Criminal Bar Events & Cpds

Criminal

Communicating with Aboriginal clients: a sociolinguistic perspective

8Aug
The Indigenous Justice Committee, the Criminal Bar Association and the Commercial Bar Association (Public Law Section)

Recognition of, and respect for, Aboriginal people and their culture, Country and history should be at the heart of all interactions, whether personal or professional, between non-Aboriginal and Aboriginal people. But that is often not enough to result in good communication with mutual understanding between non-Aboriginal lawyers and their Aboriginal clients.

In this CPD session, Dr Diana Eades, FAHA (Adjunct Professor, University of New England) will examine this professional communication through a sociolinguistic lens. Most Victorian Aboriginal people speak English as their main language. But often, it may be Aboriginal English, which can differ from mainstream Australian English in subtle ways – in accent, word choice and meaning, sentence structure, and ways of using English. But having an awareness of the possibility of dialectal differences is also not enough to result in good communication with mutual understanding.

Taken-for-granted assumptions about good communication are culturally-based. A lack of awareness of the role that culture plays in communication has the potential of jeopardising a lawyer’s work with an Aboriginal client or witness. Participants will be encouraged to think about the practical implications for their work of some key cultural differences in assumptions about language and communication.

Dr Eades’ presentation will be followed by reflections and discussion with Greer Boe and Andrew Woods, two members of the Bar with extensive experience working with and for First Nations clients and witnesses.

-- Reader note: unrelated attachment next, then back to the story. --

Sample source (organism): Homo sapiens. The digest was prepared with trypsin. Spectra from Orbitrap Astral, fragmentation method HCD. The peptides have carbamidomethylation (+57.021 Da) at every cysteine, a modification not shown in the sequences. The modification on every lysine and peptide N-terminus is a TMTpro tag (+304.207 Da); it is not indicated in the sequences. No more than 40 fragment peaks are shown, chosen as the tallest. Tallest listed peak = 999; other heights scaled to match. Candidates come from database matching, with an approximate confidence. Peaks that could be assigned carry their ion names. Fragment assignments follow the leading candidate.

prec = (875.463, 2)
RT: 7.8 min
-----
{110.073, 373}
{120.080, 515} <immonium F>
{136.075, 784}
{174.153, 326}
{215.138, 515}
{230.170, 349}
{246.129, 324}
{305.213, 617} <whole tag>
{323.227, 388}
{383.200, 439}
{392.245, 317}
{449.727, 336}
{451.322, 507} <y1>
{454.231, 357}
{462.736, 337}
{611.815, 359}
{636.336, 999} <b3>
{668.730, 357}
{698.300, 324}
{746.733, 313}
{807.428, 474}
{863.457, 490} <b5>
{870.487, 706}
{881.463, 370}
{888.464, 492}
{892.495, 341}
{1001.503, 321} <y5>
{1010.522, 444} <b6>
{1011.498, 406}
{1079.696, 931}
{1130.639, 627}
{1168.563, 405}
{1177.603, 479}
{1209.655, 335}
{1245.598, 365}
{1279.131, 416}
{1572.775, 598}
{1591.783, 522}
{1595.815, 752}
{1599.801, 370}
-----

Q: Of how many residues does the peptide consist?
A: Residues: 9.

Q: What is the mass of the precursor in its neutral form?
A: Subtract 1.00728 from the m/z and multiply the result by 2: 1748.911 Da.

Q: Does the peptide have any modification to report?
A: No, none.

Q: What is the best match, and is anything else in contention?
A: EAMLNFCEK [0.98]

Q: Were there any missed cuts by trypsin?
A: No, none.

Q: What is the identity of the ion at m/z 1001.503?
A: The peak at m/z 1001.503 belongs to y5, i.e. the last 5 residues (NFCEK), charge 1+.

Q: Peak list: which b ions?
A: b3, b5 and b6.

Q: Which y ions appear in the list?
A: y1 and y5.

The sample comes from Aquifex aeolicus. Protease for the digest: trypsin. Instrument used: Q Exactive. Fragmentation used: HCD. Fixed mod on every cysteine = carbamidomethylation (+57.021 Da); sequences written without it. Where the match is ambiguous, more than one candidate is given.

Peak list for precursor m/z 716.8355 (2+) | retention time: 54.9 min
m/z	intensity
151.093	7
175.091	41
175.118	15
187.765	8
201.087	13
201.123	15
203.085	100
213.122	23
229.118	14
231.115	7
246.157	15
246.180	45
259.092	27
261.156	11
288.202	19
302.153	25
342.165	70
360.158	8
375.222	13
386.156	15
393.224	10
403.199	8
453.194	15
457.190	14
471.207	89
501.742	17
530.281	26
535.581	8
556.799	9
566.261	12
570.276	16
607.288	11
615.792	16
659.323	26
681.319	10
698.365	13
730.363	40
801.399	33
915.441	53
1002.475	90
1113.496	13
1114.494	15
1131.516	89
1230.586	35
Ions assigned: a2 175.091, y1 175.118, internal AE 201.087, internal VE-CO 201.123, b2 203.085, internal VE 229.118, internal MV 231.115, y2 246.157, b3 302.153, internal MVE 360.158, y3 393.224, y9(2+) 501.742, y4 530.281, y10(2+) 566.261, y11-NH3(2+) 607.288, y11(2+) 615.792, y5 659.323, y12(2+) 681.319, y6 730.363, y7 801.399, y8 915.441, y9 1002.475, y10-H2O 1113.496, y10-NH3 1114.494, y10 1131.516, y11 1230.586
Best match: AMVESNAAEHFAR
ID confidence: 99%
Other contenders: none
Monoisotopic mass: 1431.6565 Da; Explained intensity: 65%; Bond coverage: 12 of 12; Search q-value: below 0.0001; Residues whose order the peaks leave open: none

Dr Eades’ biography: https://www.une.edu.au/staff-profiles/hass/deades

Greer Boe’s biography: https://www.parnellsbarristers.com.au/barrister/greer-boe/

Andrew Woods’ biography:  http://www.vicbar.com.au/profile/7420

CLICK HERE TO RSVP

This is an in-person event for barristers only and will also be available online via livestream. The session will also be recorded for viewing later.

Speaker(s): 
Dr Diana Eades, Andrew Woods and Greer Boe
When: 
Thursday, 8 August, 2024 - 17:15 to 18:15
Where: 
Neil McPhee Room, Level 1 Owen Dixon Chambers East
205 William Street
Melbourne VIC 3000
Australia
1 CPD point(s):
Substantive Law; Barristers Skills;

Conspiracy contrary to s 11.5(1) of the Commonwealth Criminal Code

The Criminal Bar Association
22Jul

Recently, in DPP (Cth) v Knopp (a pseudonym) & Anor [2023] VSCA 315, the Court of Appeal allowed the Director’s interlocutory appeal against the dismissal by a trial judge, pursuant to s 11.5(6) of the Criminal Code, of a charge of conspiracy contrary to s 11.5(1). The Court set aside the dismissal notwithstanding that the charge encompassed substantive offences by the accused concerning two very large commercial importations of methamphetamine. The Court's decision considers the limits of s 11.5(6), and the principles which may justify the choice of a conspiracy charge by the DPP (Cth) even when charges for substantive offences are available, taking into account the observations of the High Court in R v Hoar (1981) 148 CLR 32.

Raelene Sharp KC, DPP (Cth), will discuss the approach of her office in considering whether to prosecute and give express consent pursuant to s 11.5(8) to a charge of conspiracy in the light of Knopp. Paul Holdenson KC, who was lead counsel for the DPP (Cth) in Knopp, will explain and discuss the implications of the decision.